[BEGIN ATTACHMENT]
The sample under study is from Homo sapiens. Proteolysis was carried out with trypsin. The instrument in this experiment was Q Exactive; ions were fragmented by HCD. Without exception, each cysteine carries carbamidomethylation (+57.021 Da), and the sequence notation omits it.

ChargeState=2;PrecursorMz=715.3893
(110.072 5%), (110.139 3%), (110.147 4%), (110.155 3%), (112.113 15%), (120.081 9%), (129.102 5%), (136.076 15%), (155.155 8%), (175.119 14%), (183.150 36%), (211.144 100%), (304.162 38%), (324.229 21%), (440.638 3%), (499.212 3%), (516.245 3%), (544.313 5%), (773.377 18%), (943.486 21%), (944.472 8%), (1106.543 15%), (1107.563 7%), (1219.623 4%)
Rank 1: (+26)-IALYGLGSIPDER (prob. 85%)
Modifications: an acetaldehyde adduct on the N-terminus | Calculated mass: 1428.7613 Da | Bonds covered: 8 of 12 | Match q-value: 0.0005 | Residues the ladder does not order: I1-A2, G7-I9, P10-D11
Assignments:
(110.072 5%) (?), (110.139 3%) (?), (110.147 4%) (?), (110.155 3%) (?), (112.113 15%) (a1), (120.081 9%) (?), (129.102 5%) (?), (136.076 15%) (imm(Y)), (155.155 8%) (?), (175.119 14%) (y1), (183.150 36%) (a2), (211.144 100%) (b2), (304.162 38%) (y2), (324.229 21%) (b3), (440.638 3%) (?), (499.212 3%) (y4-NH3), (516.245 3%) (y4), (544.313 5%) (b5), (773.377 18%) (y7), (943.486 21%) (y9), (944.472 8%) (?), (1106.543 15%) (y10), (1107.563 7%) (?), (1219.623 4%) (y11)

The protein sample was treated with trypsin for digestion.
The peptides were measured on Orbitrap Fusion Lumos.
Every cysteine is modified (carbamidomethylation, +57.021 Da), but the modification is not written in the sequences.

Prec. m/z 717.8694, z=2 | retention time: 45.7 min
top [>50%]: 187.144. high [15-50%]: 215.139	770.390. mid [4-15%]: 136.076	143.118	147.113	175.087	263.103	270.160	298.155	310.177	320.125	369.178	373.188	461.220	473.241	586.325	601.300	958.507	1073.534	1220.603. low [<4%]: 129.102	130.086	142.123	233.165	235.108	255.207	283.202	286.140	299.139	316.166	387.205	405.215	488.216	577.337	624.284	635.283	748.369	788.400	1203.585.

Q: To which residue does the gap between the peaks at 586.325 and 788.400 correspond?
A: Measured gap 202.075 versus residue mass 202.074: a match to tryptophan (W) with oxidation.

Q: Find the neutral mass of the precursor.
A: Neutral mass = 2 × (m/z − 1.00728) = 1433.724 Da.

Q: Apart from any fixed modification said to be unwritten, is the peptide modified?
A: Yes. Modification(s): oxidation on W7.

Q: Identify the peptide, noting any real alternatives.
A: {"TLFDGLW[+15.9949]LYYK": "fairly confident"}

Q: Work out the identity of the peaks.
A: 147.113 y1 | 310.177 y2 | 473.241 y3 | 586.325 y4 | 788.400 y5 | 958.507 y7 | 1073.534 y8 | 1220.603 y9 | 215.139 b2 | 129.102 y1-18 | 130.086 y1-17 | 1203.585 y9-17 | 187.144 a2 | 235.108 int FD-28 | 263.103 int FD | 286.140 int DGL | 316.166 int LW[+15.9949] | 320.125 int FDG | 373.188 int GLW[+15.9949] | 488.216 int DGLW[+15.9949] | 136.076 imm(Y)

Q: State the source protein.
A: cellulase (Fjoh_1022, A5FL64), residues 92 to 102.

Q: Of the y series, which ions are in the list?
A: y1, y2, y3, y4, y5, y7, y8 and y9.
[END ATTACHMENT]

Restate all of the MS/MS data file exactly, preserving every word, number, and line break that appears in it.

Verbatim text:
The sample under study is from Homo sapiens. Proteolysis was carried out with trypsin. The instrument in this experiment was Q Exactive; ions were fragmented by HCD. Without exception, each cysteine carries carbamidomethylation (+57.021 Da), and the sequence notation omits it.

ChargeState=2;PrecursorMz=715.3893
(110.072 5%), (110.139 3%), (110.147 4%), (110.155 3%), (112.113 15%), (120.081 9%), (129.102 5%), (136.076 15%), (155.155 8%), (175.119 14%), (183.150 36%), (211.144 100%), (304.162 38%), (324.229 21%), (440.638 3%), (499.212 3%), (516.245 3%), (544.313 5%), (773.377 18%), (943.486 21%), (944.472 8%), (1106.543 15%), (1107.563 7%), (1219.623 4%)
Rank 1: (+26)-IALYGLGSIPDER (prob. 85%)
Modifications: an acetaldehyde adduct on the N-terminus | Calculated mass: 1428.7613 Da | Bonds covered: 8 of 12 | Match q-value: 0.0005 | Residues the ladder does not order: I1-A2, G7-I9, P10-D11
Assignments:
(110.072 5%) (?), (110.139 3%) (?), (110.147 4%) (?), (110.155 3%) (?), (112.113 15%) (a1), (120.081 9%) (?), (129.102 5%) (?), (136.076 15%) (imm(Y)), (155.155 8%) (?), (175.119 14%) (y1), (183.150 36%) (a2), (211.144 100%) (b2), (304.162 38%) (y2), (324.229 21%) (b3), (440.638 3%) (?), (499.212 3%) (y4-NH3), (516.245 3%) (y4), (544.313 5%) (b5), (773.377 18%) (y7), (943.486 21%) (y9), (944.472 8%) (?), (1106.543 15%) (y10), (1107.563 7%) (?), (1219.623 4%) (y11)

The protein sample was treated with trypsin for digestion.
The peptides were measured on Orbitrap Fusion Lumos.
Every cysteine is modified (carbamidomethylation, +57.021 Da), but the modification is not written in the sequences.

Prec. m/z 717.8694, z=2 | retention time: 45.7 min
top [>50%]: 187.144. high [15-50%]: 215.139	770.390. mid [4-15%]: 136.076	143.118	147.113	175.087	263.103	270.160	298.155	310.177	320.125	369.178	373.188	461.220	473.241	586.325	601.300	958.507	1073.534	1220.603. low [<4%]: 129.102	130.086	142.123	233.165	235.108	255.207	283.202	286.140	299.139	316.166	387.205	405.215	488.216	577.337	624.284	635.283	748.369	788.400	1203.585.

Q: To which residue does the gap between the peaks at 586.325 and 788.400 correspond?
A: Measured gap 202.075 versus residue mass 202.074: a match to tryptophan (W) with oxidation.

Q: Find the neutral mass of the precursor.
A: Neutral mass = 2 × (m/z − 1.00728) = 1433.724 Da.

Q: Apart from any fixed modification said to be unwritten, is the peptide modified?
A: Yes. Modification(s): oxidation on W7.

Q: Identify the peptide, noting any real alternatives.
A: {"TLFDGLW[+15.9949]LYYK": "fairly confident"}

Q: Work out the identity of the peaks.
A: 147.113 y1 | 310.177 y2 | 473.241 y3 | 586.325 y4 | 788.400 y5 | 958.507 y7 | 1073.534 y8 | 1220.603 y9 | 215.139 b2 | 129.102 y1-18 | 130.086 y1-17 | 1203.585 y9-17 | 187.144 a2 | 235.108 int FD-28 | 263.103 int FD | 286.140 int DGL | 316.166 int LW[+15.9949] | 320.125 int FDG | 373.188 int GLW[+15.9949] | 488.216 int DGLW[+15.9949] | 136.076 imm(Y)

Q: State the source protein.
A: cellulase (Fjoh_1022, A5FL64), residues 92 to 102.

Q: Of the y series, which ions are in the list?
A: y1, y2, y3, y4, y5, y7, y8 and y9.